The $8 a Gallon milk thing was based on farm subsidies expiring with the whole fiscal cliff debacle. It's unlikely to happen (and may have been included in the recent deal, it's not something high on my radar).


Ah I wasn't aware of the root cause I just remember seeing some headlines before christmas of it potentially heading higher as 2013 went on. In either regard you guys have nice cheap food, and gas! (at least by comparison we are getting reemed pretty good in both countries tbh).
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#298 Jan 15 2013 at 10:05 AM Rating: Excellent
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gbaji wrote:
You missed the point I was making *and* the point of the study I linked. The degree to which a given family suffers "food insecurity" does not appear to change at all based on whether we provide them with food stamps. A family that comes up $100/month short on their food budget each month, if given $300 in food stamps, will still come up $100 short on their food budget each month. While the study doesn't attempt to explain *why* that happens, the overwhelming amount of data supporting this is present. All I did was attempt an explanation. I believe that the reason this happens is because some people (many people?) only stop spending on "wants", when their inability to obtain their "needs" reaches some level. Where that threshold is will vary from person to person, but each person will have one. So one person's threshold might be "coming within $100 of being unable to feed my family", and that person will stop spending on non-essentials $100 before they run short of food. Someone else's threshold might be "coming $100 short on food for the month", and will thus always come up $100 short no matter how much food purchasing assistance you provide them.

That explanation fits the data. The idea that if we just provide people with sufficient food stamps, we'll eliminate food insecurity is *not*.


People will buy better food with more money, less rice more meat or something. There a lot of grey area between adequate nutrition and survival.

Just venturing a guess. Smiley: rolleyes

Edited, Jan 15th 2013 8:06am by someproteinguy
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#299 Jan 15 2013 at 10:09 AM Rating: Excellent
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rdmcandie wrote:
Jophiel wrote:
The $8 a Gallon milk thing was based on farm subsidies expiring with the whole fiscal cliff debacle. It's unlikely to happen (and may have been included in the recent deal, it's not something high on my radar).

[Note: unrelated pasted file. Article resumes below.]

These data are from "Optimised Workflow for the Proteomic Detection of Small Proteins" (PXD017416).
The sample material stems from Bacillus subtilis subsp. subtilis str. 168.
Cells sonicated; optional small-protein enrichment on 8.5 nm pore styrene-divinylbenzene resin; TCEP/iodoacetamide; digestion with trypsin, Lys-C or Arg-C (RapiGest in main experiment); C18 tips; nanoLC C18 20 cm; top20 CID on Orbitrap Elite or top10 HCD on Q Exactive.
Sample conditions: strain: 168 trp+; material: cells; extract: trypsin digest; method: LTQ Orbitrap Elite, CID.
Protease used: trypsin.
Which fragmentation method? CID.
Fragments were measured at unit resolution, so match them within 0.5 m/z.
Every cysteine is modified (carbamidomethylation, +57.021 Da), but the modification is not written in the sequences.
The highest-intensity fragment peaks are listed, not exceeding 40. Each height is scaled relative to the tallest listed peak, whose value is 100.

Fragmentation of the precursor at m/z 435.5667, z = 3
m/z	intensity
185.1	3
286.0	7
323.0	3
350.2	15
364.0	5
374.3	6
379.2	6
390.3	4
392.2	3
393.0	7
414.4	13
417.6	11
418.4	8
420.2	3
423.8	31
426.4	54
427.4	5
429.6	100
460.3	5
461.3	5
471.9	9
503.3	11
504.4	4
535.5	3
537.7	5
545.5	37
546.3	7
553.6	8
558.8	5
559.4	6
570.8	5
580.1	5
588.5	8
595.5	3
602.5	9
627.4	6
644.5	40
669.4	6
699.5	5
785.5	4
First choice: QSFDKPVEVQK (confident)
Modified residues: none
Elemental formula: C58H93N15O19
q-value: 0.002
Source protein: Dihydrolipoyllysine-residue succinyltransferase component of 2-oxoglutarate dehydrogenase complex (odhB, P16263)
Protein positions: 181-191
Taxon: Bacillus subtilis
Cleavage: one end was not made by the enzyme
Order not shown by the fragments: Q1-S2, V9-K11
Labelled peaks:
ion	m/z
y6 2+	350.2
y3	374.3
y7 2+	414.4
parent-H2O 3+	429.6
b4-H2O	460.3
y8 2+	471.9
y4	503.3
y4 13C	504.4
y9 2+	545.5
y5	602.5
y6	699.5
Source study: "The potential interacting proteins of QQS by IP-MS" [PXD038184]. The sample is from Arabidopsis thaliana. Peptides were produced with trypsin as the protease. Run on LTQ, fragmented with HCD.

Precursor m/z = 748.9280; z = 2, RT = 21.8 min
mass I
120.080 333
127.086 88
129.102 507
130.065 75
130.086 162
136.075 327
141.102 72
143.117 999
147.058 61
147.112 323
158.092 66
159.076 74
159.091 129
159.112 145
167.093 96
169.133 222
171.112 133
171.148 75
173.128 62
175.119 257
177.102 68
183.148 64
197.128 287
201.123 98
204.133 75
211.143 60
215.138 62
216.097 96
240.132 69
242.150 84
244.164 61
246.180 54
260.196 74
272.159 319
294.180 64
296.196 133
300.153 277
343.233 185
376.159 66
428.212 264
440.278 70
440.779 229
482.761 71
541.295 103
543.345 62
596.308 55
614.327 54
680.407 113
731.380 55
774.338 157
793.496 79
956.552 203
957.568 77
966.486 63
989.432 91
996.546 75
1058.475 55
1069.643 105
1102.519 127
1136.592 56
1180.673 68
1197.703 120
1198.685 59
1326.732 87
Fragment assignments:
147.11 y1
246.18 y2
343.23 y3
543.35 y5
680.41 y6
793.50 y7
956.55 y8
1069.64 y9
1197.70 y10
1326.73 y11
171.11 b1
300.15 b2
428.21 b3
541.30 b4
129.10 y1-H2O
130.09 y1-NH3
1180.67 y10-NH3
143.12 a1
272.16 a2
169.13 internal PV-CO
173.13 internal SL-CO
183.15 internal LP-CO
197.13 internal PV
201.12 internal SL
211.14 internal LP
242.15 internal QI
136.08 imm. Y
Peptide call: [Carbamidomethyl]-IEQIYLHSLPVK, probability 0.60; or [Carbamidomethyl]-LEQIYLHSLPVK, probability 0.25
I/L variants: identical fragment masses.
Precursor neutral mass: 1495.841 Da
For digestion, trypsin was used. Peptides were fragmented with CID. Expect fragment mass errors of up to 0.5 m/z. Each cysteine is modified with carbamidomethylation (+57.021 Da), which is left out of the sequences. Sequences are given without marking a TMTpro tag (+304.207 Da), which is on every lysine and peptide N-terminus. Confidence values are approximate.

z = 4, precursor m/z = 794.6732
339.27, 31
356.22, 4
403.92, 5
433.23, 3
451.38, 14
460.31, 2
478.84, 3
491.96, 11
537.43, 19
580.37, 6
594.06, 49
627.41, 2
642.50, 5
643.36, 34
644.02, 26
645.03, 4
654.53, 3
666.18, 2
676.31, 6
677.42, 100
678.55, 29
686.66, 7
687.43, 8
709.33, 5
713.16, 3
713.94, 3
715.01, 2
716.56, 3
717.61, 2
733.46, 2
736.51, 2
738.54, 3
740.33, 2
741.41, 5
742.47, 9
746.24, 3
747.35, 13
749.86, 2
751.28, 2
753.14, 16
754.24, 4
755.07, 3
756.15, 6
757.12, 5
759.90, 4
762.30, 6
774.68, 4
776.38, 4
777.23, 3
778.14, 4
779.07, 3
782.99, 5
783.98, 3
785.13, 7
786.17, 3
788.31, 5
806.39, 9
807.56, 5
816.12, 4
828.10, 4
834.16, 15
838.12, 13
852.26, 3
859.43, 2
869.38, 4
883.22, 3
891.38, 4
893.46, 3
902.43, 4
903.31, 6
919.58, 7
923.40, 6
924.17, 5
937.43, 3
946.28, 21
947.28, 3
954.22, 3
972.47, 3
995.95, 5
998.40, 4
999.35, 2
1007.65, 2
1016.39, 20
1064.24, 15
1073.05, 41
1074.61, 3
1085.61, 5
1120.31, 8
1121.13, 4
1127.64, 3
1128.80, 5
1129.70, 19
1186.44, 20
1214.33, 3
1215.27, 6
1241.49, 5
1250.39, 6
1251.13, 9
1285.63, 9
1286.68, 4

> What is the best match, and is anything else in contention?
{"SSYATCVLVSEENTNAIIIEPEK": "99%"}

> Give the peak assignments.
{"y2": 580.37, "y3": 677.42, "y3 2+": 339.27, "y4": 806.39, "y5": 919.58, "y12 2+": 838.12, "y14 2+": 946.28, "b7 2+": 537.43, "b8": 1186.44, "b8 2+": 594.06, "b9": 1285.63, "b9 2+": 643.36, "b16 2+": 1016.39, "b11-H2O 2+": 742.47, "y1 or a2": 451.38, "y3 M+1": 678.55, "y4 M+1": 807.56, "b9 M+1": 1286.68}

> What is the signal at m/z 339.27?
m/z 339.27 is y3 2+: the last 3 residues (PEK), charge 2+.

Ah I wasn't aware of the root cause I just remember seeing some headlines before christmas of it potentially heading higher as 2013 went on. In either regard you guys have nice cheap food, and gas! (at least by comparison we are getting reemed pretty good in both countries tbh).


Whatever it was, it got the Mrs. to "stock up" on alternatives. On the plus side "Daddy, I want box milk" is an opportunity to get someone to clean up their toys. Smiley: lol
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#300 Jan 15 2013 at 10:24 AM Rating: Decent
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someproteinguy wrote:
rdmcandie wrote:
Jophiel wrote:
The $8 a Gallon milk thing was based on farm subsidies expiring with the whole fiscal cliff debacle. It's unlikely to happen (and may have been included in the recent deal, it's not something high on my radar).


Ah I wasn't aware of the root cause I just remember seeing some headlines before christmas of it potentially heading higher as 2013 went on. In either regard you guys have nice cheap food, and gas! (at least by comparison we are getting reemed pretty good in both countries tbh).


Whatever it was, it got the Mrs. to "stock up" on alternatives. On the plus side "Daddy, I want box milk" is an opportunity to get someone to clean up their toys. Smiley: lol


Ah bribery the secret weapon of successful child raising.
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#301 Jan 15 2013 at 10:26 AM Rating: Excellent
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Don't forget extortion and blackmail. The mob has nothing on a parent. Smiley: wink